As I write this blog entry the kids are leaping off the coffee table and onto the couch. I'm not doing anything to stop them.
The "leap" is no problem for Jade, but it's a bit of a stretch for 17-month-old Halia. Halia, who is a combination of one-part Evil Knievel and one-part tornado, knows no boundaries.
"No" doesn't mean "no" to Halia. To her, "no" is a word that means "Oooh, a challenge!"
I'm letting them jump from the couch and on to the coffee table because I'm hoping that Halia will start to learn some limits: To realize that she needs to think twice before attempting to defy gravity. To realize that she isn't invincible.
I'm waiting for the "BONK!" followed by the crying, and am eagerly anticipating the life-long lesson that Halia will learn.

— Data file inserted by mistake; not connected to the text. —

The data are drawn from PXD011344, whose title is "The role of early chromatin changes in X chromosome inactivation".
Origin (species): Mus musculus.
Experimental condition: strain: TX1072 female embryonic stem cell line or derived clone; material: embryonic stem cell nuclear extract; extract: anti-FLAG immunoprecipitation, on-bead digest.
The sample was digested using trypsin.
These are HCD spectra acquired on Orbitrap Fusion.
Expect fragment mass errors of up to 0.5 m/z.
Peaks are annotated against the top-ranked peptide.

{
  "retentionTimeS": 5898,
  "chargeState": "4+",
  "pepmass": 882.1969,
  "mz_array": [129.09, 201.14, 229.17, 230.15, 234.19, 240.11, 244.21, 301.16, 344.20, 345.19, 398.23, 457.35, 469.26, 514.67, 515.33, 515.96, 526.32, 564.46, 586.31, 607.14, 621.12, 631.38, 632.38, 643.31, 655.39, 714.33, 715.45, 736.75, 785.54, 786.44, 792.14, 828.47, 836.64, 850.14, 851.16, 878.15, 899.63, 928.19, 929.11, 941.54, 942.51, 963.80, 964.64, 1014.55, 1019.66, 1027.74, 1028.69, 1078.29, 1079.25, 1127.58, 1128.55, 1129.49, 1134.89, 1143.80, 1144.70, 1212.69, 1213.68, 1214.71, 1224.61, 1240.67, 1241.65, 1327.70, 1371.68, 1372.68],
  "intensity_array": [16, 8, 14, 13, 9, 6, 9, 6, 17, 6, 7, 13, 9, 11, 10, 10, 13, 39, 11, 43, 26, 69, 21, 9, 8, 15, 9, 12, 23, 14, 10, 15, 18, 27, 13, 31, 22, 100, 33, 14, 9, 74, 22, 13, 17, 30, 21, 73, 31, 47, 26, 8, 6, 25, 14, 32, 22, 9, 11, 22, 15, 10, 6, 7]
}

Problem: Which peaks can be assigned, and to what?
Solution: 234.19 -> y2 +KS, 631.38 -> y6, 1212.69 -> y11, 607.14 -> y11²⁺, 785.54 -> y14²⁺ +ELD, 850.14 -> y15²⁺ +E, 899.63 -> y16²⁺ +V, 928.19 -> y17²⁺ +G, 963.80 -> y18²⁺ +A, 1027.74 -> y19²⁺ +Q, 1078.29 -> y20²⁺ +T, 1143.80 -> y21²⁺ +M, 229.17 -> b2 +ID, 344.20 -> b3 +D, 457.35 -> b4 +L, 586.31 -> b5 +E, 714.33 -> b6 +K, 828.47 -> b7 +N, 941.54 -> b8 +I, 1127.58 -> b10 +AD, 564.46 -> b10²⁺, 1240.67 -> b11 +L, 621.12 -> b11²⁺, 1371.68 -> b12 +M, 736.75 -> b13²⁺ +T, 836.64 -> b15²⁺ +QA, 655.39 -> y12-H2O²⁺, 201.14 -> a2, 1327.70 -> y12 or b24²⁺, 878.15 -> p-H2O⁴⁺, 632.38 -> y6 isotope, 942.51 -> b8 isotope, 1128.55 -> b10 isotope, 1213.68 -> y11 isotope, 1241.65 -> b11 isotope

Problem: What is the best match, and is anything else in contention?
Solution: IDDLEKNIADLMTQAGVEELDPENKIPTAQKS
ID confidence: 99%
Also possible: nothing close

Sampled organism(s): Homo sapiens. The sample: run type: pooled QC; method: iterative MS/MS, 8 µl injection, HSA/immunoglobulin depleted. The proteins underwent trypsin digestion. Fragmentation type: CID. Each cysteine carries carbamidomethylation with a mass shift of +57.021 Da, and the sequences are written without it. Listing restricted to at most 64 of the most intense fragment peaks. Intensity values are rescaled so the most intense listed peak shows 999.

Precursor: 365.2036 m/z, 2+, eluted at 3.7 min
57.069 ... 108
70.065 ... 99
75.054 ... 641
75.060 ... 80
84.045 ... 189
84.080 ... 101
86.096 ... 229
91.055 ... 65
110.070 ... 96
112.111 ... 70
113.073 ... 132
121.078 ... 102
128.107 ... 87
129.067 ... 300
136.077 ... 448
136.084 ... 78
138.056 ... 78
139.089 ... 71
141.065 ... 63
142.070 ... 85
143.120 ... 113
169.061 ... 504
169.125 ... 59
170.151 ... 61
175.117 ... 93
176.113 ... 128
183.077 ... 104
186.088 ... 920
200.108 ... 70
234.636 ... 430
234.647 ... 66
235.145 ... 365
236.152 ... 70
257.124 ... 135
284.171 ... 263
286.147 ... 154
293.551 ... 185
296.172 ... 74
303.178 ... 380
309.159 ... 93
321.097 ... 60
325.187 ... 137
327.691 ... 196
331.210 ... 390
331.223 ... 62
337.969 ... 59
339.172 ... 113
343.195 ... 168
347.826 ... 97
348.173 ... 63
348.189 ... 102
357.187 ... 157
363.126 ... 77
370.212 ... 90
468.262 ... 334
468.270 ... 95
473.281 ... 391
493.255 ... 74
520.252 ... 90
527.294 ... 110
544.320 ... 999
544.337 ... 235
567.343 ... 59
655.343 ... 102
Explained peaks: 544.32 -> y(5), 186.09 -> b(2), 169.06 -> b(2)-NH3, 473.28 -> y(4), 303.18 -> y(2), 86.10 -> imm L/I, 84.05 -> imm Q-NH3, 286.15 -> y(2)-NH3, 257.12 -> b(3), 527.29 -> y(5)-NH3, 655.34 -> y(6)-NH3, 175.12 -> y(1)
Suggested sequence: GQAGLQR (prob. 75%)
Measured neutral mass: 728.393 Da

It's a good idea in theory, I think.
In practice, it's another matter altogether. I've heard the bonk three times but there has been no crying. The falls have been impressive. She falls short of the couch, hits the cushion with her chest, bounces backward off the cushion and then whacks the back of her head on the coffee table. But there has been no crying. Instead, she gets right back up and tries again.
Once again, my kids are teaching me a thing or two. This time it's a lesson about persistence.
And then I hear a bonk followed by some crying. It's Jade. She's fallen between the coffee table and the couch and has bonked her chin. She's crying and I say, "Halia didn't cry when she fell." Instantly, Jade stops crying.
After asking me to kiss it better, she confidently declares, "I won't ever bonk my chin again."